Sorry Mike, the BlackBerry Storm is not a netbook

Comments

CNET Asia’s interview with RIM co-CEO Mike Lazaridis contains a boatload of interesting information about where the head honcho of BlackBerry development feels the industry in moving and where it has been. However, before we get to that, we have to address something that Lazaridis said that is… somewhat weird. Here’s Mr. Lazaridis’ answer to the question of whether he perceives any threats to BlackBerrys from netbooks.

I think I can put Netbooks in here [referring to the BlackBerry Storm]. These are Netbooks. They are just smaller.

Hmmm. Wikipedia (not exactly the last word on anything, but a good place to start) defines the netbook as a light-weight, low-cost, energy-efficient, highly portable laptop suitable for web browsing, email and general purpose applications, usually at a cost of less than $400. While you can certainly purchase a BlackBerry Storm for less than $400, it will come with a carrier contract, something no other netbook features to my knowledge, and that is before taking into account the monthly BlackBerry data and telephony costs. And while the BlackBerry Storm is obviously highly portable, it doesn’t compare well to the ease-of-use offered by a netbook (or any laptop for that matter) for a broad range of functions.

However, I think that the ultimate proof that Mr. Lazaridis is off base with the netbook comparison, is the numerous amount of people I’ve seen carrying both a BlackBerry and a netbook. If you have one already, why carry a second?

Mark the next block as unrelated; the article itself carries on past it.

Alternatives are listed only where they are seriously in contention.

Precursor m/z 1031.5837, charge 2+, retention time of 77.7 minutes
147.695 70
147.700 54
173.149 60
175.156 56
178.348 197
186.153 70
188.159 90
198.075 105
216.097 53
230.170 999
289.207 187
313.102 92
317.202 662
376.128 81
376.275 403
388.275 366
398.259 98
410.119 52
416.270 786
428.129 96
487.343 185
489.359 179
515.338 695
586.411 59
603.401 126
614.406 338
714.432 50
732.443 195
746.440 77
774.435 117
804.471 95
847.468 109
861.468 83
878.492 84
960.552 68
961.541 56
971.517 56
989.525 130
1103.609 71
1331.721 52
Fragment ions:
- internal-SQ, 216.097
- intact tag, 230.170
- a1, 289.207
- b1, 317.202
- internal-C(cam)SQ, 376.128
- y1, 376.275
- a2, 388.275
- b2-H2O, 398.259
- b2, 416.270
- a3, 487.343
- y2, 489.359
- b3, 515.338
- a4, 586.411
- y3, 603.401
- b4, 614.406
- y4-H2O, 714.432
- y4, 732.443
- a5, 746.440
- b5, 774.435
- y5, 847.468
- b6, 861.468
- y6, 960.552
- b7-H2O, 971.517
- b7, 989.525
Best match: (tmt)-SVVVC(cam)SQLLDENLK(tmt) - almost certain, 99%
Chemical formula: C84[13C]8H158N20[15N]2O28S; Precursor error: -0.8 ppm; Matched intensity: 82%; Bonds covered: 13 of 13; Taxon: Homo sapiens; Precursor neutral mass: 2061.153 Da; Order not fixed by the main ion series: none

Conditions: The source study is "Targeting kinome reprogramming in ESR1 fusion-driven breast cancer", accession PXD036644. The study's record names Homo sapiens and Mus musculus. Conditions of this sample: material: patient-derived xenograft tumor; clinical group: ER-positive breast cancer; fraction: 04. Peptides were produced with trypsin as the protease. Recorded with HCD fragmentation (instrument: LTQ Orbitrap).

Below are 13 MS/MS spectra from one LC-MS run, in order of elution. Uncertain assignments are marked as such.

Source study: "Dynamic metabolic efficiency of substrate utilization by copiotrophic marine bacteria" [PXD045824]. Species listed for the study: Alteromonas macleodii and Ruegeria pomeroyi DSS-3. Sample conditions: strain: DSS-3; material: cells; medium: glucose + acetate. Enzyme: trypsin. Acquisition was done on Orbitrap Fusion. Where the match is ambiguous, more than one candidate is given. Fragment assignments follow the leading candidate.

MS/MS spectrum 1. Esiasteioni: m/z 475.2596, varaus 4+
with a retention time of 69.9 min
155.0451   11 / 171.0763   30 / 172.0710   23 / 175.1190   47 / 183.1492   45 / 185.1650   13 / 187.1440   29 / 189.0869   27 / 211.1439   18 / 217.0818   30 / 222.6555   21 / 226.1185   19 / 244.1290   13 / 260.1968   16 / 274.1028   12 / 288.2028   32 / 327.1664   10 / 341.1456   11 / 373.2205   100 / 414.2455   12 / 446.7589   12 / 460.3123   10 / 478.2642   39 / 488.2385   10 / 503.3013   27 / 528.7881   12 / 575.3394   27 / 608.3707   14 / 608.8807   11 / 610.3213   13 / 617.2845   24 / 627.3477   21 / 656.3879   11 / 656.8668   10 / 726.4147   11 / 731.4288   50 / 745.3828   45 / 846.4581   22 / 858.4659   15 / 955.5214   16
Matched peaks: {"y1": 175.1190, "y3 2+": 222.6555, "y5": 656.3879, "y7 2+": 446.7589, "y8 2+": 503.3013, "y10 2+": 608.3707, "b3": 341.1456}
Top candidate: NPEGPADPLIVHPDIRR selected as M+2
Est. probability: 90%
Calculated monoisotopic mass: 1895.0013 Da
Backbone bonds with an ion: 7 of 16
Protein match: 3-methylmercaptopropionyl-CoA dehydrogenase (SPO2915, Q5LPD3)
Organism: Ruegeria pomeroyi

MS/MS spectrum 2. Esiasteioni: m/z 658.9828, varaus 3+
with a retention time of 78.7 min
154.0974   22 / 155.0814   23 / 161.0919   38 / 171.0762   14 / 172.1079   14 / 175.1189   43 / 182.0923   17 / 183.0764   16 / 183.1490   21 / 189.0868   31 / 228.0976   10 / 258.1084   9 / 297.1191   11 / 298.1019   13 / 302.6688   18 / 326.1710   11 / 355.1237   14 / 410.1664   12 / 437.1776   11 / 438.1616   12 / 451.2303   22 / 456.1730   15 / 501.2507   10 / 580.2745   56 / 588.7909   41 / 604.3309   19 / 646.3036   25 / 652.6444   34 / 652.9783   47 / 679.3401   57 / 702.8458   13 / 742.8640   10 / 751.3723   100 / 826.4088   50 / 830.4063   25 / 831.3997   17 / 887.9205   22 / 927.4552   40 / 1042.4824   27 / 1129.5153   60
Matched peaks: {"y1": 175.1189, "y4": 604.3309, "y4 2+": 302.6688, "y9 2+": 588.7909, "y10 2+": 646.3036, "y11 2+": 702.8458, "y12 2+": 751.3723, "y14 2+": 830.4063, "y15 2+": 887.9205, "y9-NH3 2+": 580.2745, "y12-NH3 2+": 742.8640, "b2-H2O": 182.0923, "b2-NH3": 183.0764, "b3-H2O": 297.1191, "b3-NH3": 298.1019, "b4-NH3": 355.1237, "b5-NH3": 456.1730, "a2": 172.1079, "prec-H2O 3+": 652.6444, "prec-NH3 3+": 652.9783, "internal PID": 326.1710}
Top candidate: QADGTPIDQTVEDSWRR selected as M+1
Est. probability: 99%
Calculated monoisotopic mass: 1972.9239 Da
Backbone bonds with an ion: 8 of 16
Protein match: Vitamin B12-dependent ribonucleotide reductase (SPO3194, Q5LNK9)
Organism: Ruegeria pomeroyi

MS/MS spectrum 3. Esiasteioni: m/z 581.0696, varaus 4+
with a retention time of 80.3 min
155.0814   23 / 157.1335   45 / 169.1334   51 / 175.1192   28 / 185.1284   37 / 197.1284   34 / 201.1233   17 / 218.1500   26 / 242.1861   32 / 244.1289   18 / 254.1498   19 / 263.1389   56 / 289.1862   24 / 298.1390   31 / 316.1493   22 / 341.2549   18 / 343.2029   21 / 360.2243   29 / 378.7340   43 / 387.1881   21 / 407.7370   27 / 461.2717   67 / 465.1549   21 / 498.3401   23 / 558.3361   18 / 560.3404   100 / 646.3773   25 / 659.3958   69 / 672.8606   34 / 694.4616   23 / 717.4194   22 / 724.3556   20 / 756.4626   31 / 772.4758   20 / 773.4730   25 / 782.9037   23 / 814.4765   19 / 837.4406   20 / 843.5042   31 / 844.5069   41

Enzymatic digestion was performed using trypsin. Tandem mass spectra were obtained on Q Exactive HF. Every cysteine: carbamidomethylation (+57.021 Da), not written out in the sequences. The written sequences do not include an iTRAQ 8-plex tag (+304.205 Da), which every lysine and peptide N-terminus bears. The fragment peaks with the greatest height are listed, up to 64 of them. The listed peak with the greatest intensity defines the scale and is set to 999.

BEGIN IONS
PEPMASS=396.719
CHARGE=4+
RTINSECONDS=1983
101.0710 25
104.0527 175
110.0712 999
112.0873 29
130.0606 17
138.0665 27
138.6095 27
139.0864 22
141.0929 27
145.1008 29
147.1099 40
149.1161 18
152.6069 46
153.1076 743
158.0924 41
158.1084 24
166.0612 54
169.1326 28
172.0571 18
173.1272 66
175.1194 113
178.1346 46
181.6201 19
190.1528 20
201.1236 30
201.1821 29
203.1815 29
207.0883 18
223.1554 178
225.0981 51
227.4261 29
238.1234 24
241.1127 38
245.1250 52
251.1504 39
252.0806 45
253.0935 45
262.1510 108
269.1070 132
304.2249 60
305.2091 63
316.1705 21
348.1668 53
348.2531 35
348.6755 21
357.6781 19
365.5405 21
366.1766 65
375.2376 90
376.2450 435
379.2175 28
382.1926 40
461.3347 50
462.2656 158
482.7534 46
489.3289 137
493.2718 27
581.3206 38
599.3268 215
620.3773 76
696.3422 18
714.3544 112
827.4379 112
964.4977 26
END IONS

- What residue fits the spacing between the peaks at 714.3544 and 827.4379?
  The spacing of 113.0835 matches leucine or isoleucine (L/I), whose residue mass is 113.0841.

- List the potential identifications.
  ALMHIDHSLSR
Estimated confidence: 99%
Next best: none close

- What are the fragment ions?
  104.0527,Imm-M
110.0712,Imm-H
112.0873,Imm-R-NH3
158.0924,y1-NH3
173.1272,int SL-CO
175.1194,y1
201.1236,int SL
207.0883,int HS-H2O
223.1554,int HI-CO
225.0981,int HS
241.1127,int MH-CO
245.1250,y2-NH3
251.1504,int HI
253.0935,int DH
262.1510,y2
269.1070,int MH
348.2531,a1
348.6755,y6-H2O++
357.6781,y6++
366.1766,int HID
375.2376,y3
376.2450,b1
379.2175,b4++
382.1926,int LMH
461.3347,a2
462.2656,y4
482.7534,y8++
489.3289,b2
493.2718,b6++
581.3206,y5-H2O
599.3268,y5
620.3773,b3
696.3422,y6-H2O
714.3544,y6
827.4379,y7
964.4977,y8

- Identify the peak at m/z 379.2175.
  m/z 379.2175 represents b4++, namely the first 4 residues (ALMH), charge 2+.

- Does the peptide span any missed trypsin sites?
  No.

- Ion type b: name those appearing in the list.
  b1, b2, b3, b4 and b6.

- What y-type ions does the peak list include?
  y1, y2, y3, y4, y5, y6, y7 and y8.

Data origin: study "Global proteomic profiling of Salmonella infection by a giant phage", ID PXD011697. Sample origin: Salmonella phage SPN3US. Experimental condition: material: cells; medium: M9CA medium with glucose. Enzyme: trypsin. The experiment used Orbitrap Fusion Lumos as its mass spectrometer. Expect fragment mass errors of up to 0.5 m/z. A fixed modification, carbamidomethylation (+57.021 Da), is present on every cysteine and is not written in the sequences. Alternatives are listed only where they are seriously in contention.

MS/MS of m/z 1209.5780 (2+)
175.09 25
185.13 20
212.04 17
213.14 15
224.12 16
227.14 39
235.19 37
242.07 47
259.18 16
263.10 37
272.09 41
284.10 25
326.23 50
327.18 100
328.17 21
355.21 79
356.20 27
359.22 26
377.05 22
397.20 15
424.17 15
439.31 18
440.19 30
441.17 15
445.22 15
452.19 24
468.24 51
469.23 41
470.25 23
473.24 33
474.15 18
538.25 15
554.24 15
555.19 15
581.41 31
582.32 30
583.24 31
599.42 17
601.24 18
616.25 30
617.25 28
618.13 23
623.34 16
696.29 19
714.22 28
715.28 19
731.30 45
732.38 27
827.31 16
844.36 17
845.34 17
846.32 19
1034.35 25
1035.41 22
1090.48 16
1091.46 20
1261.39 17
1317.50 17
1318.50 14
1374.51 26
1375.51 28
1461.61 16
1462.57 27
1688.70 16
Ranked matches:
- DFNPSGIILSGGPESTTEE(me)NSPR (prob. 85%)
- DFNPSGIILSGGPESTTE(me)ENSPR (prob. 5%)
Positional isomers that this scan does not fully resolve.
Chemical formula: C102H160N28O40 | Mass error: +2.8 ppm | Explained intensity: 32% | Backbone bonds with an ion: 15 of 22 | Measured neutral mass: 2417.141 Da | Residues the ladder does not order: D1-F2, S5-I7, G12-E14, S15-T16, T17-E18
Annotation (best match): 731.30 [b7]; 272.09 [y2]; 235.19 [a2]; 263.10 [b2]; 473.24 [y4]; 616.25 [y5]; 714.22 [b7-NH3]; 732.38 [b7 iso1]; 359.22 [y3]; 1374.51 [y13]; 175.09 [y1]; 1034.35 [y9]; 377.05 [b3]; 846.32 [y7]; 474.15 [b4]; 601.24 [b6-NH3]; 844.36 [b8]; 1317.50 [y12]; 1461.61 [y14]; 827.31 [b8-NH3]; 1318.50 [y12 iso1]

UPDATE: Power User Nan Palmero just pointed me to a contract subsidized netbook, but for now this is a niche within a niche (micro-niche?).

|via CNET|

  • DavidB

    I wouldn’t waste a dime of my own money on a netbook, my Blackberry does all I could need when remote from my full-fledged laptop. I think that was his point, that who needs a netbook if they have a Storm?

  • DavidB

    I wouldn’t waste a dime of my own money on a netbook, my Blackberry does all I could need when remote from my full-fledged laptop. I think that was his point, that who needs a netbook if they have a Storm?

  • Colin

    Presumably one important capability of a netbook is to get on the net, and yet most do not offer even an option of having a cellular radio. In that sense, I would agree with Mike Lazaridis that a Storm offers the core capabilities of a netbook but without the name.

  • Colin

    Presumably one important capability of a netbook is to get on the net, and yet most do not offer even an option of having a cellular radio. In that sense, I would agree with Mike Lazaridis that a Storm offers the core capabilities of a netbook but without the name.

  • Hayweed

    Apple on their conference call was asked when they would produce a netbook and they stated that the iphone was a netbook. Rimm just copied this statement in another desperate attempt to keep up with Apple.

  • Hayweed

    Apple on their conference call was asked when they would produce a netbook and they stated that the iphone was a netbook. Rimm just copied this statement in another desperate attempt to keep up with Apple.